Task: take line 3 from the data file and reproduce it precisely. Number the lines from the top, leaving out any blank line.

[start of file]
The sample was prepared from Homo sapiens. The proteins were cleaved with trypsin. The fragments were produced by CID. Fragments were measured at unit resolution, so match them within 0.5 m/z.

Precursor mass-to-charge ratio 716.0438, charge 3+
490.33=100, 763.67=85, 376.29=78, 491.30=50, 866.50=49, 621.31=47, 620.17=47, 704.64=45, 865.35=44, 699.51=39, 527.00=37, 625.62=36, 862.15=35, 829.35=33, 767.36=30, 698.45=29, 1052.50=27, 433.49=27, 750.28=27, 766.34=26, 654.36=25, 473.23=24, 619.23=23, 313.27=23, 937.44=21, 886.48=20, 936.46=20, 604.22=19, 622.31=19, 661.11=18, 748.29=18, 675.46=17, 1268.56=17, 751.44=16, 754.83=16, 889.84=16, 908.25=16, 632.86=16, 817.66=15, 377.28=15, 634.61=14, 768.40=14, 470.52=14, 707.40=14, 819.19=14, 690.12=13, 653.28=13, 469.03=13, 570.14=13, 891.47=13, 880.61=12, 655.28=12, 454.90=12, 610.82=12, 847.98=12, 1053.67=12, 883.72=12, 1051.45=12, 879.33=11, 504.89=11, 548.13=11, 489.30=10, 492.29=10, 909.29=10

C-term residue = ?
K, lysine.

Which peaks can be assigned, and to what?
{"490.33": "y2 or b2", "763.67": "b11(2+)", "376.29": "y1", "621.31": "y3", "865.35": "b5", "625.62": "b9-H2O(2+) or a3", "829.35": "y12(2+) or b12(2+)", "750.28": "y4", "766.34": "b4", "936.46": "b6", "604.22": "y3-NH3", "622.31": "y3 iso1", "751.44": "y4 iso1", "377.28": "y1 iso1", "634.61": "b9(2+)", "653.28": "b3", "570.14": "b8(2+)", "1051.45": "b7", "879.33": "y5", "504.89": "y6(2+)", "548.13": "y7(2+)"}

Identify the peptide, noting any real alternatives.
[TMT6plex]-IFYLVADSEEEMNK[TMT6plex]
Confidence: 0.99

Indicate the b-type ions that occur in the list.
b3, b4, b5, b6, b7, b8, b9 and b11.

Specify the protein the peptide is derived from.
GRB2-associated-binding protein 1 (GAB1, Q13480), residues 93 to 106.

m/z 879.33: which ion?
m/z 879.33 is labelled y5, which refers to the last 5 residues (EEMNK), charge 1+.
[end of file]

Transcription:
490.33=100, 763.67=85, 376.29=78, 491.30=50, 866.50=49, 621.31=47, 620.17=47, 704.64=45, 865.35=44, 699.51=39, 527.00=37, 625.62=36, 862.15=35, 829.35=33, 767.36=30, 698.45=29, 1052.50=27, 433.49=27, 750.28=27, 766.34=26, 654.36=25, 473.23=24, 619.23=23, 313.27=23, 937.44=21, 886.48=20, 936.46=20, 604.22=19, 622.31=19, 661.11=18, 748.29=18, 675.46=17, 1268.56=17, 751.44=16, 754.83=16, 889.84=16, 908.25=16, 632.86=16, 817.66=15, 377.28=15, 634.61=14, 768.40=14, 470.52=14, 707.40=14, 819.19=14, 690.12=13, 653.28=13, 469.03=13, 570.14=13, 891.47=13, 880.61=12, 655.28=12, 454.90=12, 610.82=12, 847.98=12, 1053.67=12, 883.72=12, 1051.45=12, 879.33=11, 504.89=11, 548.13=11, 489.30=10, 492.29=10, 909.29=10